Coinciding with the centenary of the sinking of the transatlantic ship Titanic, director James Cameron returns us to the most famous ship in history, but now in 3D. His aim is to revive the magic of the film to audiences who saw it in its original theatrical release back in 1997, but also present it to a new generation of potential fans.
I will not bore you with the plot, since you should already know it, so let’s talk about the 3D implementation. Does it make this film better? Yes it does. Cameron has created perhaps the best 3D conversion in film history at a cost of $18 million dollars and over a year’s time of meticulous work. But besides this particular movie, there is usually a difference between a film shot in 3D and one converted to 3D – it’s cheaper and less effective. The three-dimensional effects are weakened when the film is not shot in stereography cameras and the viewer’s eye might notice the defect. It can take away from the experience you are paying for.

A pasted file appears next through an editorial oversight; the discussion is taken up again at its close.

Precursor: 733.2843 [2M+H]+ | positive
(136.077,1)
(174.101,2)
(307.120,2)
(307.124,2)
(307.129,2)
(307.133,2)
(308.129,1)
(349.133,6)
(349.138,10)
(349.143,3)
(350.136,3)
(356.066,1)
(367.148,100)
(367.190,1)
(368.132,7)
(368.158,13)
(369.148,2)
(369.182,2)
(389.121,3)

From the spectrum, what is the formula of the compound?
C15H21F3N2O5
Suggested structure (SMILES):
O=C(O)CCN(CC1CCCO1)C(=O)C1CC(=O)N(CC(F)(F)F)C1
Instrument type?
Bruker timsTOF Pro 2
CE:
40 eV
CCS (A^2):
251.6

In the opening scenes, the quality you can notice the spectacular conversion, as if it were shot in 3D back in 1997. The three hours of Titanic will still make you sigh, tie you up in knots, crying again all the way until the end of the credits.
‘Titanic‘ is a classic, and arguably one of the best films in cinematic history. Defending this point are its accomplishments: winner of 11 Oscars, including Best Picture and director, most expensive production ever in 1997, highest grossing film in history to the world for twelve consecutive years until ‘Avatar’, from Cameron beat it. The love story is just as strong, reminding us why it occupies a prominent place on our shelves and in our memories… and in 3D it’s much better.